Description here by poetry, imagination, and what might be called message-depiction, the use of unfolding symbolism in its own domain, to paint an entire canvas, is at work. Though the locale is local, the domain is universal. Zion here is not only its primary recipient, the land about Jerusalem, but its content pours in the entire Old Testament context, into a type for this world, in spiritual terms. So far from being shorn of its oft-affirmed due destiny within the Messiah, in place in His rule, it grows a thicker coat; but the wool of access to God by the Gospel, is of one kind only.

Just as clear in emphasis in these areas of the Old Testament, is that Israel itself is not to be forgotten just because its sins are still seen in context as an enormity having required their profound discipline, and their position in His grace still requires their staggering return, to the Lord by His grace, and by that same grace to their land. How emphatic is the vindication of the voice of the Lord,  and dramatic in education, the information the Gentiles will absorb, that THIS was why they went, their sustained sins and rebellion, and His grace is the reason for confirmation despite all they have done, of their abundantly blessed return to land and Lord.

It is on account His grace that  they are back (Jeremiah 36:22), and His faithfulness that His word is fulfilled to the particle. ALL are humbled, and in particular, those Gentiles which dared to assault the disciplined Zion, for these will find the cup  of sorrow and rebuke transferred to themselves, for their envy, outrage and opportunistic, cruel and humiliating arrogance against Israel, like bullies kicking a fellow student already smitten by the Headmaster.

But what of the symbolism in Isaiah 33 ? It is made utterly manifest. Thus we reflect in this Chapter that there are no rivers in Jerusalem on which proud galleons could come. But there is, by graphic depiction, access to it by those who metaphorically sail in, in order like savage pirates to prey on it. Nor is there any doubt about the latitude and longitude of the "land that is very far off" for the voidance of all assault and threat, for that one is not on this earth, though it may be seen, in vision, before the victory makes it display its character for a time, on this earth, as in Psalm 72 before the due and coming removal of that body (Matthew 24:35).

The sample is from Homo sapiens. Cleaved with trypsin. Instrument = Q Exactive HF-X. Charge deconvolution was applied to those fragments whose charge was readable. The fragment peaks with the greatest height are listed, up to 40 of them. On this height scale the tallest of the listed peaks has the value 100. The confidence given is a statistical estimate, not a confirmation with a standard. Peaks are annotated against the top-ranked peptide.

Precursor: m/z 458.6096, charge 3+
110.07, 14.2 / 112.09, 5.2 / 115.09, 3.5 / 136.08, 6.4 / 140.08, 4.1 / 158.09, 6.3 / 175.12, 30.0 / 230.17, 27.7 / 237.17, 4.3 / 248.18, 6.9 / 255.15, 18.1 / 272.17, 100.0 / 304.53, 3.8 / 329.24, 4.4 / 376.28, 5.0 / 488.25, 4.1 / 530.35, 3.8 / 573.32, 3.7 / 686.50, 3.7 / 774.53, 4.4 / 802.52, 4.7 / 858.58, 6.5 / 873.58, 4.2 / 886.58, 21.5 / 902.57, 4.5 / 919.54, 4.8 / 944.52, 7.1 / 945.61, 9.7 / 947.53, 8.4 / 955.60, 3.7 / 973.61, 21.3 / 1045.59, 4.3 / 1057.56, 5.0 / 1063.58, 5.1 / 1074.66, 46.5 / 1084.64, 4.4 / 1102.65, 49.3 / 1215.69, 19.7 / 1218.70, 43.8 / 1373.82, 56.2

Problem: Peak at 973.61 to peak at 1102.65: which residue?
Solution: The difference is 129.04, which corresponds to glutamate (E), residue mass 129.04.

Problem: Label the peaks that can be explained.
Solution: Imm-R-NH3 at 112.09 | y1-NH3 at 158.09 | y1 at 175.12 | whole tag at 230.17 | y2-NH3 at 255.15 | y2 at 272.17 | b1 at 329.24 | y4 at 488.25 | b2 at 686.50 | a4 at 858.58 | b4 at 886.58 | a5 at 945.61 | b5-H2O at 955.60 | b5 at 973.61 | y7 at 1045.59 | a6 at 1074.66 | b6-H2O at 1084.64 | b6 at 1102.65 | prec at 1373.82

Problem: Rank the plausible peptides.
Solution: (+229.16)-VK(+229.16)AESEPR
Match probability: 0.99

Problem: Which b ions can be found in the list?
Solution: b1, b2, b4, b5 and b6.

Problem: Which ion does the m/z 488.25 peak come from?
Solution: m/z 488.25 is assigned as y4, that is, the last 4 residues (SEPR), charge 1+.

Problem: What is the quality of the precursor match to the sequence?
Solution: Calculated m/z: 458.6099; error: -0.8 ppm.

For now, that place is where the Lord is seen in His beauty. It is the saint's (that is, the genuine Christian's) access by  the vision of faith (as in Acts 2 citation from Joel), to the constantly available "land" of the beauty of holiness, which will yet for a time inhabit this earth when its time comes; and it is here speaking to the heart of those who know God long before. That is an extension, as often in figures and symbols, of the earlier into the later, the prelude to the finale, the introduction to the culmination.


What then is "Zion" in this context ? As has been made clear, the issue in general depends on the context, local and biblical, and bringing in philosophical  predilections is not merely waste of time, but a virtual dictation to the Speaker, who happens to be God, an unwise procedure.